Between Black Thursday and the end of 1929, only four suicides were plunges linked to the events that sparked the Great Depression. And only two of those occurred on Wall Street, Slate reported.
The president of County Trust Co. and the head of Rochester Gas and Electric did both kill themselves — but they used guns.
The rumours reportedly started when comedians began cracking jokes about the sad state of the economy. For example, Will Rogers quipped that ” you had to stand in line to get a window to jump out of,” according to Slate. Both the New York Times and New York’s chief medical examiner tried to set the record straight but to no avail.
14. Abner Doubleday didn’t invent baseball.
The Mills Commission, headed by then-president of the National League, Abraham Mills, was charged with determining the origin of America’s favourite pastime. The elected body ruled in 1907 that, to the best of its knowledge, Abner Doubleday, a Civil War general, invented baseball in Cooperstown, N.Y., in 1839. The town even became the site of the National Baseball Hall of Fame and Museum.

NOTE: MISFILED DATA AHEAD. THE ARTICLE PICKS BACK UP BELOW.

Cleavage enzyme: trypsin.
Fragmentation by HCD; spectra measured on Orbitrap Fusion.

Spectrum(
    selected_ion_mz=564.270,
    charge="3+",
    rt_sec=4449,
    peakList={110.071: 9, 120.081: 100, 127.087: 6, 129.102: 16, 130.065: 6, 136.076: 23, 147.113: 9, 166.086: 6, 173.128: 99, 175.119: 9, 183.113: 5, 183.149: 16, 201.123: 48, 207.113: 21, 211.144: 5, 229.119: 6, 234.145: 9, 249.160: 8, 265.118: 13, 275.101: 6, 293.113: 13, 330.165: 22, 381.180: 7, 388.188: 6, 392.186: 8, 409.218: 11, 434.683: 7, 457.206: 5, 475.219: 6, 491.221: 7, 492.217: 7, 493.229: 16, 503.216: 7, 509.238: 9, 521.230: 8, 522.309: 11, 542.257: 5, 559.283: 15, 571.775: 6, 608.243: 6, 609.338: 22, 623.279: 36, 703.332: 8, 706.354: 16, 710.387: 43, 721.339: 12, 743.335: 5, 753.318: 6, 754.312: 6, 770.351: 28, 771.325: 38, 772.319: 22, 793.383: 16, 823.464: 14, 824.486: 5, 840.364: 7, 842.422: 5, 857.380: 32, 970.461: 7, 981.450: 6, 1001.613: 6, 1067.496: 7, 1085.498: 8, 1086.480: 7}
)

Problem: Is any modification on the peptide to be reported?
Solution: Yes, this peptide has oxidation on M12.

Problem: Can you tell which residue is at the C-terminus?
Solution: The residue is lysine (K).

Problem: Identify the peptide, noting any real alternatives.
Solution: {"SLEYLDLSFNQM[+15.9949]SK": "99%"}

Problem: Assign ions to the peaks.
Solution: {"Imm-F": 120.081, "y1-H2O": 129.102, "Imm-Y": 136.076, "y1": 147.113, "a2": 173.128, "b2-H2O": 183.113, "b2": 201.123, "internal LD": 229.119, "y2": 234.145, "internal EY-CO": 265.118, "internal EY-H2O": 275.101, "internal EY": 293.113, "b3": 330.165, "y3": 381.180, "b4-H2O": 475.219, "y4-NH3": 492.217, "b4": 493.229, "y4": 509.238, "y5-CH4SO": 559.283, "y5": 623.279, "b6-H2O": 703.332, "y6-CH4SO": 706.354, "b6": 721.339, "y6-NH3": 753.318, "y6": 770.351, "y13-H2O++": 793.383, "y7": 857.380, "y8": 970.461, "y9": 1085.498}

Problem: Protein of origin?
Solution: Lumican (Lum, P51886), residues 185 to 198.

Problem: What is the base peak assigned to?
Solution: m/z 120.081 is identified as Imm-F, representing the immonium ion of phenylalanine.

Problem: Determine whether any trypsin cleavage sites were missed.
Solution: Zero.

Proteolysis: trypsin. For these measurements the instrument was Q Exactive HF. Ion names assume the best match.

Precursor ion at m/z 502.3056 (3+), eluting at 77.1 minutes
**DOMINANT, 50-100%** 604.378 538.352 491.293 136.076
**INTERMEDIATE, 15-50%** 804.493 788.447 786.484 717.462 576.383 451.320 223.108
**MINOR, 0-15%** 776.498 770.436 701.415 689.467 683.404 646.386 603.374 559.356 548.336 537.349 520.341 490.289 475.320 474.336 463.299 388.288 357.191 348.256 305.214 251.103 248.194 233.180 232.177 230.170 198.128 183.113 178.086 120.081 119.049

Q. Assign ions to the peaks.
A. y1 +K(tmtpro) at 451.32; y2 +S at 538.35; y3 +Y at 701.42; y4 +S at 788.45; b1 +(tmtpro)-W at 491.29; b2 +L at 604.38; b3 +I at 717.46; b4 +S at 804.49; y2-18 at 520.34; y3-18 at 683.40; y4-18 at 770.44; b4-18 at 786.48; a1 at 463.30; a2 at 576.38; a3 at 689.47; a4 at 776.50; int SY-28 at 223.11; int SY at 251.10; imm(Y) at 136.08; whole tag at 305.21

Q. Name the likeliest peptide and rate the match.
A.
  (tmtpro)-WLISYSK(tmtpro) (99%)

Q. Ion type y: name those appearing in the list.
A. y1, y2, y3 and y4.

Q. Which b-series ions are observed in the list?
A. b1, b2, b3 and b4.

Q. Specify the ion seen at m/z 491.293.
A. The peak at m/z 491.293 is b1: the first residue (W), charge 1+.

But in his book, “Baseball And Blue In Grey: The national pastime during the Civil War,” George B. Kirsch, a professor of history at Manhattan College, explains that scholars put Doubleday at West Point in 1839, not in Cooperstown. Also, upon his death, Doubleday left no notes, letters, or papers about his role in the creation of baseball.
We don’t know who played the first game, though in 1938, Congress officially recognised Alexander Cartwright as the creator of modern version. He served as the founding father of the Knickerbocker Base Ball Club and finalised the diamond-shape. He’s in the Baseball Hall of Fame in Cooperstown, too.